Top Ebola doctor dies from the disease after treating dozens

Sheik Umar Khan, head doctor fighting the deadly tropical virus Ebola in Sierra Leone, in a photo taken June 25, 2014. Khan, a virologist credited with treating more than 100 Ebola victims, became infected by the Ebola virus, according to the statement released on July 22, 2014, by the president's office. REUTERS/Umaru Fofana

A leading virologist who risked his own life to treat dozens of Ebola patients died Tuesday from the disease, officials said, as news emerged that another of the victims, 40-year-old Liberian finance official Patrick Sawyer, who died Friday, was an American citizen.

Dr. Sheik Umar Khan, who was praised as a national hero for treating the disease in Sierra Leone, was confirmed dead by health ministry officials there. He had been hospitalized in quarantine.

Health workers have been especially vulnerable to contracting Ebola, which is spread through bodily fluids such as saliva, sweat, blood and urine. Two American health workers are currently hospitalized with Ebola in neighboring Liberia.

The Ebola outbreak is the largest in history with deaths blamed on the disease not only in Sierra Leone and Liberia, but also Guinea and Nigeria. The disease has no vaccine and no specific treatment, with a fatality rate of at least 60 percent.

A major airline in the region announced it was suspending flights to the cities hardest hit by an outbreak that has killed more than 670 people.

In a statement released Tuesday, airline ASKY said it was temporarily halting flights to Monrovia, Liberia, and Freetown, Sierra Leone. Flights will continue to the capital of the third major country where people have died - Guinea - though passengers departing from there will be "screened for signs of the virus."

The measures follow the death Friday of Patrick Sawyer, an American citizen of Liberian descent, who had taken several flights on ASKY, causing widespread fear at a time when the outbreak shows no signs of slowing in West Africa.

Sawyer, who worked for the West African nation's Finance Ministry, flew from Liberia to Ghana, then on to Togo and eventually to Nigeria. He reportedly began feeling ill on the last leg of his flight, and was immediately taken into quarantine when he landed in Lagos, Nigeria, where he remained until his death.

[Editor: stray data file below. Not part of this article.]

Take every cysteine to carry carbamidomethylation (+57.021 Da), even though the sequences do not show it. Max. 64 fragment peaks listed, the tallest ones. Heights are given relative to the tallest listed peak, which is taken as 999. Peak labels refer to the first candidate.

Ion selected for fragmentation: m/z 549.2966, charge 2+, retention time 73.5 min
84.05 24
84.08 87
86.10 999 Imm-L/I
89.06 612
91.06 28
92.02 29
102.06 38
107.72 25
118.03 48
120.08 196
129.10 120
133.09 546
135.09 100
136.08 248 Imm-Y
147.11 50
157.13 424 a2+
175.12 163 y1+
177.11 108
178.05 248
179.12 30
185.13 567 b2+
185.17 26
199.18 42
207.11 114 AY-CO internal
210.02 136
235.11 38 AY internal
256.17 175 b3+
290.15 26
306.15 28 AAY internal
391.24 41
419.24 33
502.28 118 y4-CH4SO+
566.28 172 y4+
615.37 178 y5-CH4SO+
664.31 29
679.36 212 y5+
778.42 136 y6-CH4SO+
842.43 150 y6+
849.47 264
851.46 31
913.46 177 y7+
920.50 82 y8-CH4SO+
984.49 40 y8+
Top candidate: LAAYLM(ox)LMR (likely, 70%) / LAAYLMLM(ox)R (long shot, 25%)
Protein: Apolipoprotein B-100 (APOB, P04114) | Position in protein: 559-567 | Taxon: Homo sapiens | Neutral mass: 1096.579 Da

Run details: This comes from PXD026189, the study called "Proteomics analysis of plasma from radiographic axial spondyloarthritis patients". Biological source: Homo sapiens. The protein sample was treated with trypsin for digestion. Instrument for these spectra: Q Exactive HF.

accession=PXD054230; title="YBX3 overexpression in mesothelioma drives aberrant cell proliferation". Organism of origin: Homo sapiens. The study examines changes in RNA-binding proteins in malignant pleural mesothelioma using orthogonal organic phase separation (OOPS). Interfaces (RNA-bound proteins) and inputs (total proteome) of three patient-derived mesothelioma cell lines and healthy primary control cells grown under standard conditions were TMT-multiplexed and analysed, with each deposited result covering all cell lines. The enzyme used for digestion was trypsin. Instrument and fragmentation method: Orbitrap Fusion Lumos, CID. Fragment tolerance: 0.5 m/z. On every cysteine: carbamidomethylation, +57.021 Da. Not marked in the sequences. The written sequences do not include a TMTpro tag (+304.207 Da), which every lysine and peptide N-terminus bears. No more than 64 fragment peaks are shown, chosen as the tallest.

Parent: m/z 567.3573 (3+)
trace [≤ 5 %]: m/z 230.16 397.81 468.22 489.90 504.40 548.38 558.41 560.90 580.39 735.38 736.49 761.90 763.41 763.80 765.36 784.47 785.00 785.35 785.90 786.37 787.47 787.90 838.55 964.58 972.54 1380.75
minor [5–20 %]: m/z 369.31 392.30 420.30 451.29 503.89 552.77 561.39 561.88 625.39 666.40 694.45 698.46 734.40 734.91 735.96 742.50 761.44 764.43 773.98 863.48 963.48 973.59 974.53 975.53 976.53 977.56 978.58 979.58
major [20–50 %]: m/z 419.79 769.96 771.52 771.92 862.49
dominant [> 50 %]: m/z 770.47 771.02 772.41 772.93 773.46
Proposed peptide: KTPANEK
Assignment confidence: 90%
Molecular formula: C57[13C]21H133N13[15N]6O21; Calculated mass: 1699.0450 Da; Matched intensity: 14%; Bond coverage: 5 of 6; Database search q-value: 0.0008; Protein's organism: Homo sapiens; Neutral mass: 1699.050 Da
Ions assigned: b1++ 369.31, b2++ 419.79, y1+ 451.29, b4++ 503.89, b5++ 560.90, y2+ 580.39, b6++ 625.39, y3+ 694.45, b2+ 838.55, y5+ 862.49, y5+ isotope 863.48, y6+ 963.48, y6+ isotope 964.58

His sister had died of Ebola, though he maintained he had not had close physical contact with her when she was sick. At the time, Liberian authorities said they had not been requiring health checks of departing passengers in Monrovia.

The World Health Organization says the risk of airline passengers contracting Ebola is considered low because it requires direct contact with bodily fluids or secretions such as urine, blood, sweat or saliva, experts say. Ebola can't be spread like flu through casual contact or breathing in the same air.

Patients are contagious only once the disease has progressed to the point they show symptoms, according to the WHO. The most vulnerable are health care workers and relatives who come in much closer contact with the sick.

Still, the early symptoms of Ebola - fever, aches and sore throat - mirror many other diseases including malaria and typhoid, experts say. Only in later stages of Ebola do patients sometimes experience severe internal bleeding and blood coming out of their mouth, eyes or ears.

At the Finance Ministry where Sawyer worked, officials announced they were temporarily shutting down operations. All employees who came into contact with Sawyer before he left for Nigeria were being placed under surveillance, it said.

In West Africa medical facilities are scarce and some affected communities have in panic attacked the international health workers trying to help them.

Despite the heightened precautions and reassurances from health workers, many Liberians said they were still fearful of contracting Ebola through casual contact.

Garmie Gayflor, a hotel waitress, said that poverty made Liberians especially vulnerable. The country was battered by back-to-back civil wars between 1989 and 2003.

"One does not have a car, and they say sweat from one affected person affects the others," she said. "We have six to seven persons riding in the back of a taxi or bus."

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